A familiar silhouette approached out of the corner of his eye and a smile illuminated Roger’s face. “‘Ey, fellas,” he said, gesturing with his half-full cup. “It’s our girl! Whatchu doin’ out ‘ere?”
The tall elf approached, her Bohemian skirt practically dusting the ground as her boots clicked on the hardwood floor. “Well, gentlemen, I’m here to kick you out. We’ve received some complaints from other customers, you see.” She leaned in and cupped her hand around her mouth. ‘It’s the smell,” she whispered.
Unphased, the dwarves smiled. They played this game often. “That so?” said Donnie. He beamed. “Tell ‘em to stop breathing our air.”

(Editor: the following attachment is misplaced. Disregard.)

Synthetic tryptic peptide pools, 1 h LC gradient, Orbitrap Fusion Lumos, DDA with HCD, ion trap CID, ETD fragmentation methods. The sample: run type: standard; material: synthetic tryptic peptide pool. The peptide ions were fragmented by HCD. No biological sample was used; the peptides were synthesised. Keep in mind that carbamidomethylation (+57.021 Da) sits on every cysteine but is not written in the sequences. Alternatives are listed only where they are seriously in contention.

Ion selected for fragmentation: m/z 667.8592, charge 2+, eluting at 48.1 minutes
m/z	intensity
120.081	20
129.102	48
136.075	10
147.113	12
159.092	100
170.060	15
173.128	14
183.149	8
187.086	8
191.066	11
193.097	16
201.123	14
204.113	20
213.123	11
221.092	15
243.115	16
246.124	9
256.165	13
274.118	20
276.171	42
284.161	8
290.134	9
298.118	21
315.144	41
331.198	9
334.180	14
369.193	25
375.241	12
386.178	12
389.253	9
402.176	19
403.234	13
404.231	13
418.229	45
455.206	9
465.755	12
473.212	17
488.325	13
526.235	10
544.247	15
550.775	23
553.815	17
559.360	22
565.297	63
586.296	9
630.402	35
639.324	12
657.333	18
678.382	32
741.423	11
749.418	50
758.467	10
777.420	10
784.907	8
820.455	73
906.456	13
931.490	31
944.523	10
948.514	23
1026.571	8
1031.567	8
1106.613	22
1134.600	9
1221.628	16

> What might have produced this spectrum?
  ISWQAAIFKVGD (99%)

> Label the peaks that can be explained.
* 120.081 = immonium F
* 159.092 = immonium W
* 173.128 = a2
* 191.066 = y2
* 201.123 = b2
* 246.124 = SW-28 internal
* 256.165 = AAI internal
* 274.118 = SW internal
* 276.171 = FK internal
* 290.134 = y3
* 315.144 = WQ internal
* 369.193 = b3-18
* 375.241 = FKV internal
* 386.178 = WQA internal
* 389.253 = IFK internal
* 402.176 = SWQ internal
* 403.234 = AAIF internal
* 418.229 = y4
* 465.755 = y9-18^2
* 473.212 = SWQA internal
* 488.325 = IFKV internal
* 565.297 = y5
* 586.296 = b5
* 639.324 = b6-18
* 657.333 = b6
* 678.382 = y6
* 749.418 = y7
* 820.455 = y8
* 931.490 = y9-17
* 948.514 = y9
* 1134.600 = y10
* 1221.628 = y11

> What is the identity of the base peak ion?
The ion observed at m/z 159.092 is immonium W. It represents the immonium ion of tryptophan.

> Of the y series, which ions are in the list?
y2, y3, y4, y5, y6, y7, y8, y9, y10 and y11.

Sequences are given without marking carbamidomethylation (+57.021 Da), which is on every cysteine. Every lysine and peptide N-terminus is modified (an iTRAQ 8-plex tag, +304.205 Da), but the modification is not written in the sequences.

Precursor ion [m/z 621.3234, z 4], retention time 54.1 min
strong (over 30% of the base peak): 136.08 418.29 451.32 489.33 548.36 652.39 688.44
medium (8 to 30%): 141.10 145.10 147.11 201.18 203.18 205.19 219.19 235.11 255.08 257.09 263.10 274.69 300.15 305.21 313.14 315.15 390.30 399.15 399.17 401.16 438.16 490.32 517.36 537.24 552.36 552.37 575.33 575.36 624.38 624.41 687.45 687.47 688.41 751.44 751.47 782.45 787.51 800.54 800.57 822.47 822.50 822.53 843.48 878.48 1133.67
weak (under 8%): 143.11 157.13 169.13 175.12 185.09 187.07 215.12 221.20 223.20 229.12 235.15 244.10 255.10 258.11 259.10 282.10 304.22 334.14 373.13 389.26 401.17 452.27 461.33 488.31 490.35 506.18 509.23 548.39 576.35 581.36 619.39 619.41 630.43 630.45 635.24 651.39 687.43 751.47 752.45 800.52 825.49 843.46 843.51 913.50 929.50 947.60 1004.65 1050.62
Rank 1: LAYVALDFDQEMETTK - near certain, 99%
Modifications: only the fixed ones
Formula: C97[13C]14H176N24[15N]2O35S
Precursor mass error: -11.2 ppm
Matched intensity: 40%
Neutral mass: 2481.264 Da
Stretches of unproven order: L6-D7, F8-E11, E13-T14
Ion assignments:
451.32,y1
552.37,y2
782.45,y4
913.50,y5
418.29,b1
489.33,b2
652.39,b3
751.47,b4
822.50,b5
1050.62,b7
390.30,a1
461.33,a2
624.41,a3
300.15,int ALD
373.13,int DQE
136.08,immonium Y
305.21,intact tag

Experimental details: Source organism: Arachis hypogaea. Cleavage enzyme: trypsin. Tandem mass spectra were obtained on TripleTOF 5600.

Steve ran a hand over his bald scalp. “I just think they’re jealous of our dastardly good looks.” Steve had been bald since his twenties but he still had a full beard. That was all that mattered to a dwarf.
Snickering rose up from the table and Henna remained standing. She looked so much like her mother. Roger had known her since she was just a child scampering around in her parent’s coffeehouse and before he could blink, she had suddenly grown up and started working as a barista for her father. He must be getting old. Old people think things like that.
After a few seconds, the laughter died down and the table stared back at her noticing she had yet to leave. “Actually,” she said tucking her auburn hair behind her dark, pointed ears. “I’m off today. I came in because I have a school assignment I could use your help on.”
“Well shoot, sweet’eart. I don’t know ‘ow we can ‘elp with that but fire away,” said Roger, leaning back in his chair. He folded his arms with the metal one on top. A few chuckles came from the other dwarves around the cafe table.